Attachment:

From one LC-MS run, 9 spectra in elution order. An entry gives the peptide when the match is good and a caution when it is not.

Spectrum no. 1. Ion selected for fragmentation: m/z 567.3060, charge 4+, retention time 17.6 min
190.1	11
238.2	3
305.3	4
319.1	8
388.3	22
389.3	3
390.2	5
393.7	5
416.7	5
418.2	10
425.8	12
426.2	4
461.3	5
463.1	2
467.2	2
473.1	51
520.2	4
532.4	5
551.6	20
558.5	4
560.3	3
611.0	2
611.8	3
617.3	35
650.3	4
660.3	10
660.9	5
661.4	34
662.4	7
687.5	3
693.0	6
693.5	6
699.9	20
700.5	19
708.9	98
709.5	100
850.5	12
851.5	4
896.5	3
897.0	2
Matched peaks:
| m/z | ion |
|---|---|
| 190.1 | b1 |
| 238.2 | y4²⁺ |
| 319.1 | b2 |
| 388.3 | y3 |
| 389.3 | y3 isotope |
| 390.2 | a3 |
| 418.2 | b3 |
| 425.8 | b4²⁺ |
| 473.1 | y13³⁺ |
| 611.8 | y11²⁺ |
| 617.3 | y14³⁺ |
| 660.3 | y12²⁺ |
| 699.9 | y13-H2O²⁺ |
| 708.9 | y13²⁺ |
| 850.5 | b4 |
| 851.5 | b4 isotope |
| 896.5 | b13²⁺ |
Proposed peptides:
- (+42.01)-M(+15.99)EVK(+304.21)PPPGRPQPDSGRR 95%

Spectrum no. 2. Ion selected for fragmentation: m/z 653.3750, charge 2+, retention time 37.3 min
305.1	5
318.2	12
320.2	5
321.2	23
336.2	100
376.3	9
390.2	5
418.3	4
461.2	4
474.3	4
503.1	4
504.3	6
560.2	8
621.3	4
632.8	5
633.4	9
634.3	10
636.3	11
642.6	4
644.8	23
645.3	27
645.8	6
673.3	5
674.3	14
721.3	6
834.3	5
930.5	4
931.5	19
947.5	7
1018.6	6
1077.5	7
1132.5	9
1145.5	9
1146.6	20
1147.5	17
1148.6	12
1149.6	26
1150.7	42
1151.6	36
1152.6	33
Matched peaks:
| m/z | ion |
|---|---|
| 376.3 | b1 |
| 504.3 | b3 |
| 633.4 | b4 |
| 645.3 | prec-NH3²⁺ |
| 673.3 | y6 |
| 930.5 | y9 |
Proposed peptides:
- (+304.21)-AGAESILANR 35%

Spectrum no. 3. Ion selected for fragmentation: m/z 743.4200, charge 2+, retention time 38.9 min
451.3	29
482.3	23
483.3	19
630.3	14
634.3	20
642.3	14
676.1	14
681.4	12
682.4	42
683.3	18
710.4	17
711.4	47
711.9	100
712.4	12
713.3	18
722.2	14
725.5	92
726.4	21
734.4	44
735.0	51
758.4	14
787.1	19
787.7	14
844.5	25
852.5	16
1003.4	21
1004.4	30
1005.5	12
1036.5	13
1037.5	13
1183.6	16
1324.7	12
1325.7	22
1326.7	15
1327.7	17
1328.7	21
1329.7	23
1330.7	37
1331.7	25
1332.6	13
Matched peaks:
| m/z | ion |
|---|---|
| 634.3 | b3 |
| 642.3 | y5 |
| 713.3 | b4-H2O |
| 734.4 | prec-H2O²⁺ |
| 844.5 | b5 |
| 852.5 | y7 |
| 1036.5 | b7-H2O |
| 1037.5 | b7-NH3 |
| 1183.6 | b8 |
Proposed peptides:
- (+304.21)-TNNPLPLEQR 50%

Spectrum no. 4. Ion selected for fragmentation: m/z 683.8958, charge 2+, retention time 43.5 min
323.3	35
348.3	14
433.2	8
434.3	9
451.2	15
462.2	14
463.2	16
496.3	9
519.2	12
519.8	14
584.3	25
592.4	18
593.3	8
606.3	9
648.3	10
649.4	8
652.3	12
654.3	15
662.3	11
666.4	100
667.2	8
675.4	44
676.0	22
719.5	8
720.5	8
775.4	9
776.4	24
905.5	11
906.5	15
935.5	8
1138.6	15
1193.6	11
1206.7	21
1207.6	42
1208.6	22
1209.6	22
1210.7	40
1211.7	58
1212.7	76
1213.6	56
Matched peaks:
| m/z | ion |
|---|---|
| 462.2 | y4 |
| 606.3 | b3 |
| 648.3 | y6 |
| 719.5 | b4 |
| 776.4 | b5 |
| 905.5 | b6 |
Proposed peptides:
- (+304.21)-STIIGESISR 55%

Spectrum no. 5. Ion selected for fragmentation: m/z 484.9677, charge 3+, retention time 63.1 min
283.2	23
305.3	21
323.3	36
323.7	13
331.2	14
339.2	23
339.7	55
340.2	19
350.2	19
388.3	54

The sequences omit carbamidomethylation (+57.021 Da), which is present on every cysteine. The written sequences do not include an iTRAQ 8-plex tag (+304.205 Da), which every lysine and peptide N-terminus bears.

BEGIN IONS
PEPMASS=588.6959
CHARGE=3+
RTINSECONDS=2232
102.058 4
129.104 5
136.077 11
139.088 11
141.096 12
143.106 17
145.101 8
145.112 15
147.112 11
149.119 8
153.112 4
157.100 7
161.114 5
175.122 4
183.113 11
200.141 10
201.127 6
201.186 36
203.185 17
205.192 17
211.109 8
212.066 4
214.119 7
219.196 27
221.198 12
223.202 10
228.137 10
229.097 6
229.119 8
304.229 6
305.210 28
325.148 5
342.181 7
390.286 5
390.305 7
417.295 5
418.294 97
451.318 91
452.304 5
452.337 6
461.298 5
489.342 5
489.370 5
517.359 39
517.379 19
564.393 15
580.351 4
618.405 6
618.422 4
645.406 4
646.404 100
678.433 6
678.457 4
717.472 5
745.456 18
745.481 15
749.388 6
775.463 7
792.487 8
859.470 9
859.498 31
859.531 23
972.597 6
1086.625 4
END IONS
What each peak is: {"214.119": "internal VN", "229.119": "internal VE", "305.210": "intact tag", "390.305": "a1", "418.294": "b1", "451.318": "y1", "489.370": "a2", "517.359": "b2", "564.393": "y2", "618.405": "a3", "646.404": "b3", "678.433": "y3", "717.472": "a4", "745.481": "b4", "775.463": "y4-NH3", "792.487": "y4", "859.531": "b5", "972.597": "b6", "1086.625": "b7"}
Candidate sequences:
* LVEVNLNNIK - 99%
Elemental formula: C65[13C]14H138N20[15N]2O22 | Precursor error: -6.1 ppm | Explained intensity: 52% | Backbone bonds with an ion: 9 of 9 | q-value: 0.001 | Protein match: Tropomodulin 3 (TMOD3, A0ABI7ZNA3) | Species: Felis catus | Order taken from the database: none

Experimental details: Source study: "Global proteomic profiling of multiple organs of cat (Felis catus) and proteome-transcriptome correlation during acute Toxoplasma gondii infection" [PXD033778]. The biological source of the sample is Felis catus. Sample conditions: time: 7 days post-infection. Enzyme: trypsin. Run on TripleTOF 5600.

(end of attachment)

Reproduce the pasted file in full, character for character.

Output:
From one LC-MS run, 9 spectra in elution order. An entry gives the peptide when the match is good and a caution when it is not.

Spectrum no. 1. Ion selected for fragmentation: m/z 567.3060, charge 4+, retention time 17.6 min
190.1	11
238.2	3
305.3	4
319.1	8
388.3	22
389.3	3
390.2	5
393.7	5
416.7	5
418.2	10
425.8	12
426.2	4
461.3	5
463.1	2
467.2	2
473.1	51
520.2	4
532.4	5
551.6	20
558.5	4
560.3	3
611.0	2
611.8	3
617.3	35
650.3	4
660.3	10
660.9	5
661.4	34
662.4	7
687.5	3
693.0	6
693.5	6
699.9	20
700.5	19
708.9	98
709.5	100
850.5	12
851.5	4
896.5	3
897.0	2
Matched peaks:
| m/z | ion |
|---|---|
| 190.1 | b1 |
| 238.2 | y4²⁺ |
| 319.1 | b2 |
| 388.3 | y3 |
| 389.3 | y3 isotope |
| 390.2 | a3 |
| 418.2 | b3 |
| 425.8 | b4²⁺ |
| 473.1 | y13³⁺ |
| 611.8 | y11²⁺ |
| 617.3 | y14³⁺ |
| 660.3 | y12²⁺ |
| 699.9 | y13-H2O²⁺ |
| 708.9 | y13²⁺ |
| 850.5 | b4 |
| 851.5 | b4 isotope |
| 896.5 | b13²⁺ |
Proposed peptides:
- (+42.01)-M(+15.99)EVK(+304.21)PPPGRPQPDSGRR 95%

Spectrum no. 2. Ion selected for fragmentation: m/z 653.3750, charge 2+, retention time 37.3 min
305.1	5
318.2	12
320.2	5
321.2	23
336.2	100
376.3	9
390.2	5
418.3	4
461.2	4
474.3	4
503.1	4
504.3	6
560.2	8
621.3	4
632.8	5
633.4	9
634.3	10
636.3	11
642.6	4
644.8	23
645.3	27
645.8	6
673.3	5
674.3	14
721.3	6
834.3	5
930.5	4
931.5	19
947.5	7
1018.6	6
1077.5	7
1132.5	9
1145.5	9
1146.6	20
1147.5	17
1148.6	12
1149.6	26
1150.7	42
1151.6	36
1152.6	33
Matched peaks:
| m/z | ion |
|---|---|
| 376.3 | b1 |
| 504.3 | b3 |
| 633.4 | b4 |
| 645.3 | prec-NH3²⁺ |
| 673.3 | y6 |
| 930.5 | y9 |
Proposed peptides:
- (+304.21)-AGAESILANR 35%

Spectrum no. 3. Ion selected for fragmentation: m/z 743.4200, charge 2+, retention time 38.9 min
451.3	29
482.3	23
483.3	19
630.3	14
634.3	20
642.3	14
676.1	14
681.4	12
682.4	42
683.3	18
710.4	17
711.4	47
711.9	100
712.4	12
713.3	18
722.2	14
725.5	92
726.4	21
734.4	44
735.0	51
758.4	14
787.1	19
787.7	14
844.5	25
852.5	16
1003.4	21
1004.4	30
1005.5	12
1036.5	13
1037.5	13
1183.6	16
1324.7	12
1325.7	22
1326.7	15
1327.7	17
1328.7	21
1329.7	23
1330.7	37
1331.7	25
1332.6	13
Matched peaks:
| m/z | ion |
|---|---|
| 634.3 | b3 |
| 642.3 | y5 |
| 713.3 | b4-H2O |
| 734.4 | prec-H2O²⁺ |
| 844.5 | b5 |
| 852.5 | y7 |
| 1036.5 | b7-H2O |
| 1037.5 | b7-NH3 |
| 1183.6 | b8 |
Proposed peptides:
- (+304.21)-TNNPLPLEQR 50%

Spectrum no. 4. Ion selected for fragmentation: m/z 683.8958, charge 2+, retention time 43.5 min
323.3	35
348.3	14
433.2	8
434.3	9
451.2	15
462.2	14
463.2	16
496.3	9
519.2	12
519.8	14
584.3	25
592.4	18
593.3	8
606.3	9
648.3	10
649.4	8
652.3	12
654.3	15
662.3	11
666.4	100
667.2	8
675.4	44
676.0	22
719.5	8
720.5	8
775.4	9
776.4	24
905.5	11
906.5	15
935.5	8
1138.6	15
1193.6	11
1206.7	21
1207.6	42
1208.6	22
1209.6	22
1210.7	40
1211.7	58
1212.7	76
1213.6	56
Matched peaks:
| m/z | ion |
|---|---|
| 462.2 | y4 |
| 606.3 | b3 |
| 648.3 | y6 |
| 719.5 | b4 |
| 776.4 | b5 |
| 905.5 | b6 |
Proposed peptides:
- (+304.21)-STIIGESISR 55%

Spectrum no. 5. Ion selected for fragmentation: m/z 484.9677, charge 3+, retention time 63.1 min
283.2	23
305.3	21
323.3	36
323.7	13
331.2	14
339.2	23
339.7	55
340.2	19
350.2	19
388.3	54

The sequences omit carbamidomethylation (+57.021 Da), which is present on every cysteine. The written sequences do not include an iTRAQ 8-plex tag (+304.205 Da), which every lysine and peptide N-terminus bears.

BEGIN IONS
PEPMASS=588.6959
CHARGE=3+
RTINSECONDS=2232
102.058 4
129.104 5
136.077 11
139.088 11
141.096 12
143.106 17
145.101 8
145.112 15
147.112 11
149.119 8
153.112 4
157.100 7
161.114 5
175.122 4
183.113 11
200.141 10
201.127 6
201.186 36
203.185 17
205.192 17
211.109 8
212.066 4
214.119 7
219.196 27
221.198 12
223.202 10
228.137 10
229.097 6
229.119 8
304.229 6
305.210 28
325.148 5
342.181 7
390.286 5
390.305 7
417.295 5
418.294 97
451.318 91
452.304 5
452.337 6
461.298 5
489.342 5
489.370 5
517.359 39
517.379 19
564.393 15
580.351 4
618.405 6
618.422 4
645.406 4
646.404 100
678.433 6
678.457 4
717.472 5
745.456 18
745.481 15
749.388 6
775.463 7
792.487 8
859.470 9
859.498 31
859.531 23
972.597 6
1086.625 4
END IONS
What each peak is: {"214.119": "internal VN", "229.119": "internal VE", "305.210": "intact tag", "390.305": "a1", "418.294": "b1", "451.318": "y1", "489.370": "a2", "517.359": "b2", "564.393": "y2", "618.405": "a3", "646.404": "b3", "678.433": "y3", "717.472": "a4", "745.481": "b4", "775.463": "y4-NH3", "792.487": "y4", "859.531": "b5", "972.597": "b6", "1086.625": "b7"}
Candidate sequences:
* LVEVNLNNIK - 99%
Elemental formula: C65[13C]14H138N20[15N]2O22 | Precursor error: -6.1 ppm | Explained intensity: 52% | Backbone bonds with an ion: 9 of 9 | q-value: 0.001 | Protein match: Tropomodulin 3 (TMOD3, A0ABI7ZNA3) | Species: Felis catus | Order taken from the database: none

Experimental details: Source study: "Global proteomic profiling of multiple organs of cat (Felis catus) and proteome-transcriptome correlation during acute Toxoplasma gondii infection" [PXD033778]. The biological source of the sample is Felis catus. Sample conditions: time: 7 days post-infection. Enzyme: trypsin. Run on TripleTOF 5600.